Public health agencies in five U.S. states are assessing the rabies risk for hundreds of people who may have had close contact with an infected organ donor and four transplant recipients, one of whom died, officials said Saturday.
About 200 medical workers, relatives and others were assessed for potential exposure in Maryland, where the man who received an infected kidney died, state veterinarian Katherine Feldman said. She said fewer than two dozen were urged to get the rabies vaccine as a preventive measure.
In Florida, about 90 people were identified as potentially exposed, and three were offered the rabies vaccine as of Friday, state health department spokeswoman Ashley Carr said.
Illinois Department of Public Health spokeswoman Melaney Arnold said the only potential exposures there were people who worked with the patient or the transplanted organ. She said only the organ recipient is receiving rabies treatment.
Health officials in Georgia and North Carolina are also involved in the epidemiological investigation prompted by the Maryland man's death from rabies in late February, nearly 18 months after he got the kidney from a donor in Pensacola, Florida. However, officials in those states didn't respond to requests from The Associated Press about the number of people they're assessing.
Doctors in Florida didn't test the 20-year-old donor for rabies before he died in September 2011. His heart, liver and other kidney went to recipients in Florida, Georgia and Illinois. They started getting the vaccine this month, and none has had rabies symptoms. A rabies expert unconnected to the case, Dr. Rodney Willoughby of Milwaukee, said they have a strong chance of surviving since they haven't shown any symptoms.
Health officials say the virus can be spread through the infected person's saliva and mucous membranes, but human-to-human transmission is rare. The federal Centers for Disease Control and Prevention in Atlanta says there has been only one documented instance of transmission by a bite in the U.S.
Feldman said Friday that the search for potential exposure subjects in Maryland was wrapping up. She said medical workers typically take precautions, and "we don't share saliva with that many people in our day-to-day goings about."
CDC spokeswoman Melissa Dankel said investigators are still trying to learn how the transplant donor got infected with the raccoon rabies virus that was found in his brain tissue and that of the Maryland man. She said the donor was an outdoorsman who might have been bitten by a wild animal in his native North Carolina before moving to Florida and beginning training as an Air Force aviation mechanic 17 weeks before his death.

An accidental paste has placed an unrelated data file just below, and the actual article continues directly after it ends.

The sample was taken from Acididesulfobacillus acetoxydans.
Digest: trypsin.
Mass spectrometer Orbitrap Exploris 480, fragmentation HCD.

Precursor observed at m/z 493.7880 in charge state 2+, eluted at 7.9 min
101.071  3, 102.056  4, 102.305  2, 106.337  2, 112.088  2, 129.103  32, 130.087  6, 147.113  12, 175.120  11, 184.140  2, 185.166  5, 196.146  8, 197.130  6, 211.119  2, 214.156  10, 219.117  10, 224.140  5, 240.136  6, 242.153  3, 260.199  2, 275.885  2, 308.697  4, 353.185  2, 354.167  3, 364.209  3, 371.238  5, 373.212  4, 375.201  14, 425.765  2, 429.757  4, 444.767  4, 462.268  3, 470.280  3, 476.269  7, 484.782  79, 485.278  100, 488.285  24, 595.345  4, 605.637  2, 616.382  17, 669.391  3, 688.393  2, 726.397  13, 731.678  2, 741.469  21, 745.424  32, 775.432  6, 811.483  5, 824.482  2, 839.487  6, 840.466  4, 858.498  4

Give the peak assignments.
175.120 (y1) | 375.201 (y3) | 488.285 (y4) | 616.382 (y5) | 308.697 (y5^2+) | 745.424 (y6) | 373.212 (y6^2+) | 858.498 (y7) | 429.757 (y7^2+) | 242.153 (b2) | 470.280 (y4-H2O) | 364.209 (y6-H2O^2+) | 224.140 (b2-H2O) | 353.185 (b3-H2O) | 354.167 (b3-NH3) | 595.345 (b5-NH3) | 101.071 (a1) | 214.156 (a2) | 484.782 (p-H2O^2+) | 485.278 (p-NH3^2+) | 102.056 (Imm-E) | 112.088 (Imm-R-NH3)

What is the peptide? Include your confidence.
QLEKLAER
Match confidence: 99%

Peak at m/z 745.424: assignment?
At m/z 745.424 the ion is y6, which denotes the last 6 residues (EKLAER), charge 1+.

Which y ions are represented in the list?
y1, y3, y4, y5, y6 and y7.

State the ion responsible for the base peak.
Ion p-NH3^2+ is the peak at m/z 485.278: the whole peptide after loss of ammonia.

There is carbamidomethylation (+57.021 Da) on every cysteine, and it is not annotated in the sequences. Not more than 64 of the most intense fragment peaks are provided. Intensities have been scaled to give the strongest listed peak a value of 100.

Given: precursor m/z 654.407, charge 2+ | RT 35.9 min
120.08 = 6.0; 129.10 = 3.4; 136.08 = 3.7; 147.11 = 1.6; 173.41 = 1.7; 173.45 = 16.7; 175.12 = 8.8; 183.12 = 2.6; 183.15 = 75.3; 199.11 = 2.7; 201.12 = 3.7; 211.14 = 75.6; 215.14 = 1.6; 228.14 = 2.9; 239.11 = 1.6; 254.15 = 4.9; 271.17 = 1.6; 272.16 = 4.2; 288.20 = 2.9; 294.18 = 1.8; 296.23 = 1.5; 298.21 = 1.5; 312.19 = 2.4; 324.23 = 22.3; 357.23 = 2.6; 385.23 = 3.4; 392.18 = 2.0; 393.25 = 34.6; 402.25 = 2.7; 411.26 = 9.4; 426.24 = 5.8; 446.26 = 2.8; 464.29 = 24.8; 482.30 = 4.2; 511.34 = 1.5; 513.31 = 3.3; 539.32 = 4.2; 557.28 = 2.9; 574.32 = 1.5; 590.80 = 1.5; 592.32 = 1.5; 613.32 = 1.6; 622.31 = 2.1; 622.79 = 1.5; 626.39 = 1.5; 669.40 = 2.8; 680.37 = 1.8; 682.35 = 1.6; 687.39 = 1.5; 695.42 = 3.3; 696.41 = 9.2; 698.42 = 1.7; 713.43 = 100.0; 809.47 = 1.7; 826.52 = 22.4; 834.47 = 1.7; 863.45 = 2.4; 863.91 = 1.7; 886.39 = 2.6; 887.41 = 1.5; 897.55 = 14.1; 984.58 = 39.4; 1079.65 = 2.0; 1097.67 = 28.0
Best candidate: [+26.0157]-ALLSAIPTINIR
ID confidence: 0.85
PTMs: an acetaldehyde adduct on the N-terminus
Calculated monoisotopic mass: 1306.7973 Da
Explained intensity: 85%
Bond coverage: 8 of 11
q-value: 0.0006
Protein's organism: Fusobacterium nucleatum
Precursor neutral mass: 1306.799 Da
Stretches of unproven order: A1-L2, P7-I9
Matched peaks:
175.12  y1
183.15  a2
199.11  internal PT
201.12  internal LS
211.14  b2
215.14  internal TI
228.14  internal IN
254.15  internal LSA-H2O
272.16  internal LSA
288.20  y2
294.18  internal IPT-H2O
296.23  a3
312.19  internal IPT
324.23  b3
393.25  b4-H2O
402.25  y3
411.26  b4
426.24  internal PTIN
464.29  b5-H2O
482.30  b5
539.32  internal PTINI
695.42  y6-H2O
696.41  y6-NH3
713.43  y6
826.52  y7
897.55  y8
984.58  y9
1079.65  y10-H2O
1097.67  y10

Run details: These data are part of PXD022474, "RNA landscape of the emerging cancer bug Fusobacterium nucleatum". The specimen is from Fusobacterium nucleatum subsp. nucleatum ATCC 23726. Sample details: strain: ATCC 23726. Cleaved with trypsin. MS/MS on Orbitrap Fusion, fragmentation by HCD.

He visited a clinic at the Pensacola Naval Air Station in August 2011 for abdominal pain and vomiting and was transferred to a civilian hospital four days later, said Defense Department spokeswoman Cynthia Smith. He later developed encephalitis, a brain inflammation that can have a host of causes, including rabies, but he wasn't tested for the disease, CDC officials say.
Smith said the airman died of severe gastroenteritis—inflammation of the stomach and small intestine—complicated by dehydration, electrolyte abnormalities and seizure. The Florida Department of Health said he died of encephalitis of unknown origin.
Federal rules require organ banks to disclose any known or suspected infectious conditions that might be transmitted by donor organs. CDC officials say they don't know what information was communicated.
Federal guidelines published last year for evaluating organ donors with encephalitis urge "extreme caution" if the suspected cause is a viral pathogen, such as rabies.
Dr. Michael Green, a University of Pittsburgh professor who heads the committee that wrote the guidelines, said the guidelines hadn't been published when the Florida patient died. He also said rabies transmission through solid organ transplants is rare. There have been just two other documented instances worldwide—one in Germany and a 2004 U.S. case in which all four recipients died. The CDC says there have been eight documented instances of rabies being transmitted by transplanted corneas.
"Nonetheless, if asked whether or not I would use organs where concern for rabies was active in the potential donor, I would urge extreme caution before using organs from this person," Green said.
One of the patients who died in the 2004 case was 18-year-old Joshua Hightower, of Gilmer, Texas, after a kidney transplant. He had kidney problems since he was a child. His mother, Jennifer, said Saturday that if rabies is suspected in a transplant donor, doctors should go ahead and transplant the organs, and then give recipients the rabies vaccine.
"The word has got to get out there and something's got to change," she said. "These people, like my son, he thought the transplant was going to give him a new life and a new opportunity to move forward, and it killed him—over somebody's negligence and their plain old stupidity, and that's what it is."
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